Kurt Elling

Released February 8, 2011

Grammy Nominee for Best Jazz Vocal Album 2012

Jazzwise Top 10 Releases of 2011

Jazzweek No1 Year End Jazz Chart 2011

YouTube: https://music.youtube.com/playlist?list=OLAK5uy_nCzXOvL0TAgfXzgCWViM1M5c2OGGUVJPQ

Spotify: https://open.spotify.com/album/4igOl9xIgLE1Q1OhfF5YhN?si=18aS1POSQ7OvNhNpl7hM6g


The New York Times is one of numerous publications to declare that Kurt Elling is the “standout male vocalist of our time,” and The Gate, Elling’s follow-up to his Grammy-winning Dedicated to You, is among his strongest albums – and perhaps the finest of his career.
Produced by Don Was (Rolling Stones, Bonnie Raitt, Bob Dylan), The Gate is a musical collection in which boundaries cease to exist, a sensibility enhanced by producer Don Was, who had expressed the desire to work with Elling – an opportunity which Elling found irresistible.

“I first heard Kurt on the local jazz station and was knocked out by his exotic blend of soul, technique, intelligence and charismatic hipness,” Was recalls. “He made this diverse collection of songs his own – and we had a blast.”

“What Don brought to this project,” said Elling, “was his love of music and musicians, and a confidence that liberated us from all concern. He is the consummate producer and this was an extraordinary experience – my favorite in a studio.”

The Gate points Elling in a new and satisfyingly emotional direction. He has somehow found a way to make a deeply personal statement out of the music of King Crimson, Joe Jackson, Stevie Wonder and the Beatles – in addition to providing a new and vibrant understanding of Miles Davis, Bill Evans and Herbie Hancock.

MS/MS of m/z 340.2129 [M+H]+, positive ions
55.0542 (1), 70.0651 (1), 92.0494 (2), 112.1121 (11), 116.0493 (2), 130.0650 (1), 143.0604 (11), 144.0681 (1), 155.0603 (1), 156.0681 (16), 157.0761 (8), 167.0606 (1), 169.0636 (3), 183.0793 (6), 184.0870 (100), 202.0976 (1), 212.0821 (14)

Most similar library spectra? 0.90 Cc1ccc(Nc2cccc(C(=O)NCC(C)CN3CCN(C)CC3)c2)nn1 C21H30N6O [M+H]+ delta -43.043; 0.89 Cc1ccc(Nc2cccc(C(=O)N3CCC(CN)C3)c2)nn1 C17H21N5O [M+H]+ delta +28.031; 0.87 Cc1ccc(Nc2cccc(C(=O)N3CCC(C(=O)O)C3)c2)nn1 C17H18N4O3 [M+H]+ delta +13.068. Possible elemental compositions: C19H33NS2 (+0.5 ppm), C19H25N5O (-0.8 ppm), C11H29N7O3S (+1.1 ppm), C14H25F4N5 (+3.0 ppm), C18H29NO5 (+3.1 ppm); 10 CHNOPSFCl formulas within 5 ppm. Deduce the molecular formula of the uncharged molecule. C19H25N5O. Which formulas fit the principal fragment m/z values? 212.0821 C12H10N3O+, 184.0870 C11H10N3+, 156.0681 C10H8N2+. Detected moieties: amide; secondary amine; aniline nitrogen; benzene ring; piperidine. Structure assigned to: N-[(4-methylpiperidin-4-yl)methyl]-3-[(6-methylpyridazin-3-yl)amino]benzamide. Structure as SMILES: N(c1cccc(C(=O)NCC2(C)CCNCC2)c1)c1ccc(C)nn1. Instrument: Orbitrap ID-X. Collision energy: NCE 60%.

That Elling is first and foremost a jazz singer makes the work searching and enthralling. His phrasing is cool and meditative as he ventures into areas usually reserved for instrumentalists. As a lyricist, Elling breathes new life into gems previously known only for their melodies. “His words are informed by a powerful poetic spirit,” said poet and Bollingen Prize winner Robert Creeley. “Kurt Elling takes us into a world of sacred particulars.”

The Gate features longtime associate Laurence Hobgood on piano, Bob Mintzer on sax, John McLean on guitar, John Patitucci on bass, and two drummers, Terreon Gulley and Kobie Watkins – in addition to percussionist Lenny Castro. Said Elling, “The musicians on this recording inspired me to be… better.”

Elling developed his four-octave baritone in church choirs and later emerged on the national jazz scene in 1995 when Blue Note released Close Your Eyes. He made his Concord Records debut in 2007 with Nightmoves. All eight of his albums have been nominated for Grammys.

The Gate closes with a song that represents Elling’s continued dedication to exploring jazz’s past and blazing a trail for its future. Composed by the late Don Grolnick, “Nighttown, Lady Bright” features spoken words written by Duke Ellington and additional lyrics by Elling, who wished to close the album with a cinematic depiction of a jazz musician’s life.

Said The Washington Post, “Since the mid-1990s, no singer in jazz has been as daring, dynamic or interesting as Kurt Elling. With his soaring vocal flights, his edgy lyrics and sense of being on a musical mission, he has come to embody the creative spirit in jazz.” That spirit is in rich evidence on The Gate – and a musical feast awaits those who pass through.

Track Listing: